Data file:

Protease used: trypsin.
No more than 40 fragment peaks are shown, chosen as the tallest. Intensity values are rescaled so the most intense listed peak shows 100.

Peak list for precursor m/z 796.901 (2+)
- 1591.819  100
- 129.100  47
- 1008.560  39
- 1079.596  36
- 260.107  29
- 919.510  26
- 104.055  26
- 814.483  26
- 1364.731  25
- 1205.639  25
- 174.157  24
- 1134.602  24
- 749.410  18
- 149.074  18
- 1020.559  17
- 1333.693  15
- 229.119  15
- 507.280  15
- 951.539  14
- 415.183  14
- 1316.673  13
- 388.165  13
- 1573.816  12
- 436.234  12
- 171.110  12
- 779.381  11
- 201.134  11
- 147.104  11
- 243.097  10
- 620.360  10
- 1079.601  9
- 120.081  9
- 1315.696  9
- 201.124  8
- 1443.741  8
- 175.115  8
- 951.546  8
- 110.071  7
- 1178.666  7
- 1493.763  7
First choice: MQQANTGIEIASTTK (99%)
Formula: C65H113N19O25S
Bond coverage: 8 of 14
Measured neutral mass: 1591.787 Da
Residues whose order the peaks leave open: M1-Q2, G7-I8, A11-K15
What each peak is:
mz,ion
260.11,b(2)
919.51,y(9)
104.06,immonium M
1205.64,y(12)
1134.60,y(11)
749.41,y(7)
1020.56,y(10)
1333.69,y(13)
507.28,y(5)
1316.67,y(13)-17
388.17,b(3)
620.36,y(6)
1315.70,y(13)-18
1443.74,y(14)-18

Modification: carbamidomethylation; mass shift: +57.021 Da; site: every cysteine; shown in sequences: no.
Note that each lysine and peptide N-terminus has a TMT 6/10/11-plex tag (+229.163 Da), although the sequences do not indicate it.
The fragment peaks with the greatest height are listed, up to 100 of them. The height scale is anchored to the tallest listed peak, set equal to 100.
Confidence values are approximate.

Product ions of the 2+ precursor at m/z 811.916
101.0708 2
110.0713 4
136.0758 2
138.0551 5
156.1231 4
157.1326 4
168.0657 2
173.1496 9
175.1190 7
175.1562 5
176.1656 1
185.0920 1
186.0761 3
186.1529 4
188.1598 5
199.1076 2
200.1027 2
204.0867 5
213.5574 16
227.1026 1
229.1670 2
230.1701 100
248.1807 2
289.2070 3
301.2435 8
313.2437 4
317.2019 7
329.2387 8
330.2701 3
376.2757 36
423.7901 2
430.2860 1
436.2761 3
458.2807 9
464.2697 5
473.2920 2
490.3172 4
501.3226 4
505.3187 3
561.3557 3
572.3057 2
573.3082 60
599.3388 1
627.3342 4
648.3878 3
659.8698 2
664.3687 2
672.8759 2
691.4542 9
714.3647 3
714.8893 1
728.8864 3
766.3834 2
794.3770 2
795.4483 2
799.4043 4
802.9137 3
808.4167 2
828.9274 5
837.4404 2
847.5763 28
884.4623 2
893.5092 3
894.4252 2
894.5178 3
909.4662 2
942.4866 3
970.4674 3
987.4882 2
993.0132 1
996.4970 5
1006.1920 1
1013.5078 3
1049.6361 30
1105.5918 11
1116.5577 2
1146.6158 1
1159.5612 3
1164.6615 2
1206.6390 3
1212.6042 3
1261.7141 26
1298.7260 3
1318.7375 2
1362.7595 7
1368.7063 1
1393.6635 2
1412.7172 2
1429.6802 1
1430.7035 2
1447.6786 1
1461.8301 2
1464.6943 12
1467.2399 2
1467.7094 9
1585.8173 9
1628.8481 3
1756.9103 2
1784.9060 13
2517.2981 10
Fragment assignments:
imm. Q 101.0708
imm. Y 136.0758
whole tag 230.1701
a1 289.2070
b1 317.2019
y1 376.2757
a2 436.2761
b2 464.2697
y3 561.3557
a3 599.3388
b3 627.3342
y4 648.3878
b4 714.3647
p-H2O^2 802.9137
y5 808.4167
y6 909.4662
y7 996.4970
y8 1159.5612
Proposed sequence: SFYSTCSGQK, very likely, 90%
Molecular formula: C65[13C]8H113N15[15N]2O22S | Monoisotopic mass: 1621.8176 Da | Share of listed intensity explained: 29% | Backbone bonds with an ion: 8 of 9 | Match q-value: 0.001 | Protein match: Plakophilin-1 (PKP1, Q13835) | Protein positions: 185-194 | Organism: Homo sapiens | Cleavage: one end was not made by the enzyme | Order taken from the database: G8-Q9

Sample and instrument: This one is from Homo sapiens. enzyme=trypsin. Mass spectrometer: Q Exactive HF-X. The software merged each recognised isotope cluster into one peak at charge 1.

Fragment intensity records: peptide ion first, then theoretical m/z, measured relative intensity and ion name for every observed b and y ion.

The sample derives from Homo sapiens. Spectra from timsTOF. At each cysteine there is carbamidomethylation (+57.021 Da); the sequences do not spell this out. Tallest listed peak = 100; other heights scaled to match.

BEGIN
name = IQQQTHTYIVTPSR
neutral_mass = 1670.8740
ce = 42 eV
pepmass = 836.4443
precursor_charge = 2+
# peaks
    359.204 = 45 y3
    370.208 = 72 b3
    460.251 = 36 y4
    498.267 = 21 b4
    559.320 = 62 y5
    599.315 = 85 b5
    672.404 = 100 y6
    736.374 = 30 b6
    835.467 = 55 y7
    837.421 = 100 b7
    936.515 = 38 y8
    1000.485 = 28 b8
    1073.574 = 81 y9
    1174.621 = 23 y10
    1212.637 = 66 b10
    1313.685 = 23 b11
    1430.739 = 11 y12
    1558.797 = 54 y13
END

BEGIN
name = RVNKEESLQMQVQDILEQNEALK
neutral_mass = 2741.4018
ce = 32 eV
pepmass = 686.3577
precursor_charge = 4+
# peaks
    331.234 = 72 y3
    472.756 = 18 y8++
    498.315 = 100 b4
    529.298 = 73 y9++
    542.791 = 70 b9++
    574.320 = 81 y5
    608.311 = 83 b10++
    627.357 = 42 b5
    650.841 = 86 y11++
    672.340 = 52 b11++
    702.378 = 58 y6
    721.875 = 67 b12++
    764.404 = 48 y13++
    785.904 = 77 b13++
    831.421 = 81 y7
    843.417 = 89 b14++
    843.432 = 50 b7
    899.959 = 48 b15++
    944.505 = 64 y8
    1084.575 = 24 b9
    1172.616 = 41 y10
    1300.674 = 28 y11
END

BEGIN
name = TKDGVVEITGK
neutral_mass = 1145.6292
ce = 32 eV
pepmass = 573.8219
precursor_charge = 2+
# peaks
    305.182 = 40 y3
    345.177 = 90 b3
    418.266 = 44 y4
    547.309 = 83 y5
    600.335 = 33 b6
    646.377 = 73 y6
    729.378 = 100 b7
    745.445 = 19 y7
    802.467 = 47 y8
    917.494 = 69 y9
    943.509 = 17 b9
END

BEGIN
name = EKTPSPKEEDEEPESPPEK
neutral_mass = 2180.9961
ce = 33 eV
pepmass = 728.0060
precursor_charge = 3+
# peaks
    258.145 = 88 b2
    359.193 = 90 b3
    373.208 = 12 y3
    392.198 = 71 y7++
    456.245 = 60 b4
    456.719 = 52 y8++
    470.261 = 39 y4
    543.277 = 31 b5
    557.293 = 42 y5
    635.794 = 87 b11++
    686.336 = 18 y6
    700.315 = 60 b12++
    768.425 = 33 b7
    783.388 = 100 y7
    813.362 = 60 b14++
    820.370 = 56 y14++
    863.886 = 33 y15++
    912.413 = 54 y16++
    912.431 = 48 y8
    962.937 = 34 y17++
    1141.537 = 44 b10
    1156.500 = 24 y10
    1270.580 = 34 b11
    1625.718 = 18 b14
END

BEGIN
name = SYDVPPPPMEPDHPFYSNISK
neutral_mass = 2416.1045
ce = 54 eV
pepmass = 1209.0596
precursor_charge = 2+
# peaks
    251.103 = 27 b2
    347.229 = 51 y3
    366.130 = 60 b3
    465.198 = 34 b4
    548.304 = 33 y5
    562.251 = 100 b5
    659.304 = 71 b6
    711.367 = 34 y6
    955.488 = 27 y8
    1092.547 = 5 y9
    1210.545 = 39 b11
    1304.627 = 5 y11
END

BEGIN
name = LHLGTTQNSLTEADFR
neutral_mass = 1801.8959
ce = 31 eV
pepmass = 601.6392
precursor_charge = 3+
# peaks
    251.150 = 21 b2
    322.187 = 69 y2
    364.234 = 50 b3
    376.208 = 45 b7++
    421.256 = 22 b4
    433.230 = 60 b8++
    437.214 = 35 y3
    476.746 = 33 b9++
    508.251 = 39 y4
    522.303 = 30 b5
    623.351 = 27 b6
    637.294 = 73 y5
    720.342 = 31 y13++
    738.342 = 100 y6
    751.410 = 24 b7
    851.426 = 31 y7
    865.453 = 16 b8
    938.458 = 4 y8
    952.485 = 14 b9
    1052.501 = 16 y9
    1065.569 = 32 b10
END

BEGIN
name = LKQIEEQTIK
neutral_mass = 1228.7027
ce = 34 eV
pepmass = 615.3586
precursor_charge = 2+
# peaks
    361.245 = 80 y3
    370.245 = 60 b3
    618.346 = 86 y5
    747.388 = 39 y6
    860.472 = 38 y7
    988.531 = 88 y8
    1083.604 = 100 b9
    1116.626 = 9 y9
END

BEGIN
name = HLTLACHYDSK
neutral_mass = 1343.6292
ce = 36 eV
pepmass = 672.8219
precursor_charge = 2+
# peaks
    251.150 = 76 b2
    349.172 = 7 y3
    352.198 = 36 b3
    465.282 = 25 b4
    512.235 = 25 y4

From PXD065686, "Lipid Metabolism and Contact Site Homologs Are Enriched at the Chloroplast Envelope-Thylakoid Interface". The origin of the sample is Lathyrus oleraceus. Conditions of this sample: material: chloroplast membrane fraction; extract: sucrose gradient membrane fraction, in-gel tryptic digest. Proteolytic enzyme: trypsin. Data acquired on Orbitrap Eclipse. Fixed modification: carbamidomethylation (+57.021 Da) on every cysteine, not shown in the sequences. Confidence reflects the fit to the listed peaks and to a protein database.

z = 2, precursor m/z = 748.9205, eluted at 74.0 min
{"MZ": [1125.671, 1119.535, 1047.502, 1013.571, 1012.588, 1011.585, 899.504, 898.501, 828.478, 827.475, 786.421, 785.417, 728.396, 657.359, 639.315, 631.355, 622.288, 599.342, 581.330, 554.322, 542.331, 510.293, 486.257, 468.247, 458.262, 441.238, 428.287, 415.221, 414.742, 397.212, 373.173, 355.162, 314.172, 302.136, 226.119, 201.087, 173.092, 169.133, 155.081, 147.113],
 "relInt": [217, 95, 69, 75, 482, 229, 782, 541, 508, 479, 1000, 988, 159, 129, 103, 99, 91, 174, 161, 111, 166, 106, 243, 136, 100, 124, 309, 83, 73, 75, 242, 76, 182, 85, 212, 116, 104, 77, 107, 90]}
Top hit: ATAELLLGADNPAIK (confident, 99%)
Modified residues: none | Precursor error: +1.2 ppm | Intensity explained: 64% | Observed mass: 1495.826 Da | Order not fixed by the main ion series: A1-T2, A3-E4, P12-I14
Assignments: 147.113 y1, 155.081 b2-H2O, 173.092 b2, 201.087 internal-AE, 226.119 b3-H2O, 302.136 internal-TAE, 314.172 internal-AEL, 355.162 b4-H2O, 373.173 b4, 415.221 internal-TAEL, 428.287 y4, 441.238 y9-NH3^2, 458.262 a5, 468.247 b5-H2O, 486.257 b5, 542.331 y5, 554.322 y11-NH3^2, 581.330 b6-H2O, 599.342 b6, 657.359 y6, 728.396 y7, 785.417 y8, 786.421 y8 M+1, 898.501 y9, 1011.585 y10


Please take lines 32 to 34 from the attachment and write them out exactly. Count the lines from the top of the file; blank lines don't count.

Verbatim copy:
- 243.097  10
- 620.360  10
- 1079.601  9